On April 20, Wimbledon became the first standalone tennis tournament to refuse entries to Russian and Belarusian players. Against the backdrop of the Russia-Ukraine war, the All-England Club, set to conduct the 2022 edition of the tournament from June 27 to July 10, stated that the move was to stymie the Russian government under Vladimir Putin from deriving “any benefits from the involvement of Russian or Belarusian players with The Championships”.
The move was not the first of its kind. In the immediate aftermath of the crisis in eastern Europe in early March, multiple sports governing bodies, including football’s FIFA, had initiated steps to remove Russian teams from their competitions. Even the International Tennis Federation had announced that Russia will no longer be part of its flagship team competitions, the Davis Cup – of which Russia is the defending champion – and the Billie Jean King Cup.
This is not how tennis works
But the decision from Wimbledon was unprecedented because of how international tennis is structured. It is the most individual of sports, in which players act as independent contractors, and whose worth is decided solely by the magic ranking number next to their names. The link between tennis and national identity has been tenuous at best.
Understandably, the ATP (Association of Tennis Professionals) and the WTA (Women’s Tennis Association), who run the men’s and women’s tours respectively, saw it as a violation of the agreement they have with tournaments in which a player’s entry is based on ranking and not nationality. In fact, the foundational principle of the WTA in 1973, when the legendary Billie Jean King led the movement, was “equal opportunity”. Wimbledon was seen as going against that.
Merits of the debate aside, not since the end of apartheid in South Africa and the Cold War has the discussion on sporting sanctions acting as deterrents been this heightened. In fact, since the mid-1990s, there has been a consistent decline in the number of such calls for boycotts and bans. There were murmurs when Beijing played host to the Olympics in 2008, Sochi to the 2014 Winter Olympics and Russia to the 2018 football World Cup. Concerns have been raised about Qatar 2022 (football). But they haven’t snowballed into giant controversies.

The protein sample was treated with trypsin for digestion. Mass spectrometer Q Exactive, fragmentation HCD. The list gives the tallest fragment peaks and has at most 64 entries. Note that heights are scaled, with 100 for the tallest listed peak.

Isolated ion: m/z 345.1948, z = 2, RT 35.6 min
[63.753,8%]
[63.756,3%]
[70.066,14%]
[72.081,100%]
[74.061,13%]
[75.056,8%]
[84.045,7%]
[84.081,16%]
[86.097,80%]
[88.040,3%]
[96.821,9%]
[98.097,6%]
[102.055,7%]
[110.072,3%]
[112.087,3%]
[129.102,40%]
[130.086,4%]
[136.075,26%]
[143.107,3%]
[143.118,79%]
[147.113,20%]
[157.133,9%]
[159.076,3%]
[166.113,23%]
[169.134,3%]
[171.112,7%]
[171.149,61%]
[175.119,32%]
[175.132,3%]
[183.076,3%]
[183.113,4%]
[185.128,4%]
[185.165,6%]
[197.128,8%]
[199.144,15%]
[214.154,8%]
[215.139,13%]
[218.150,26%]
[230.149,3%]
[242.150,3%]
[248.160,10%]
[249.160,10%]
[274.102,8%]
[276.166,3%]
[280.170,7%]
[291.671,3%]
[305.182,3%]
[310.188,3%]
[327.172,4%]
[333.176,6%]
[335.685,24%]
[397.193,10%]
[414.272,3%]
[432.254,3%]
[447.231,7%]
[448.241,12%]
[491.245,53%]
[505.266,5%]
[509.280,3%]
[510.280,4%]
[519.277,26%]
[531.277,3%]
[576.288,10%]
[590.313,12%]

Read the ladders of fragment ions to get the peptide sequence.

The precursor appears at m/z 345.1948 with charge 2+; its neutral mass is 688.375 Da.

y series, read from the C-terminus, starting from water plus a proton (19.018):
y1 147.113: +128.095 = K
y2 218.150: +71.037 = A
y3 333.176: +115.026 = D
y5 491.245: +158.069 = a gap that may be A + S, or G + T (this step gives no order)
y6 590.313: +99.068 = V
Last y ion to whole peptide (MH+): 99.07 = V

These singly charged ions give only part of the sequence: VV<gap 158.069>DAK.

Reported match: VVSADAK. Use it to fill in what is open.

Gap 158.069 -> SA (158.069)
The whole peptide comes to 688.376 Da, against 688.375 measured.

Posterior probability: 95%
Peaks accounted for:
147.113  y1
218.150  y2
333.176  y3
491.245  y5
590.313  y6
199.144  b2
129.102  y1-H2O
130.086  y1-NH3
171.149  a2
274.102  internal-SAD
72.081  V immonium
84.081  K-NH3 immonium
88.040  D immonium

The reason could be two-fold. In a globalised world, built on the idea of free movement of people and shared economic interests, sanctions can often turn counter-productive, prompting nations to tread cautiously. A case in point is European nations’ enormous dependence on Russian gas that is proving a hindrance in imposing far-reaching sanctions in the ongoing crisis over Ukraine. Even the U.S. went only so far as a diplomatic boycott of the 2022 Winter Olympics in Beijing. It captured little to no public attention.
The other reason is probably the chequered history of sanctions and boycotts that were indeed imposed, including sporting ones, in making a tangible contribution towards political change. The jury is still out on what the U.S. and its allies’ boycott of the 1980 Moscow Olympics (over the Afghanistan invasion) and the erstwhile Soviet Union’s of the 1984 Los Angeles Games achieved.
Boycotts take work and logic
A lot needs to come together for boycotts to be successful. They need coordinated global action, a clear set of demands, domestic opposition and a situation where exclusion will diminish the country’s status. Only against apartheid-era South Africa did all of this properly materialise, with sanctions, including those in sports, hitting the ruling elite hard and bringing an end to the brutal regime after a decades-long struggle.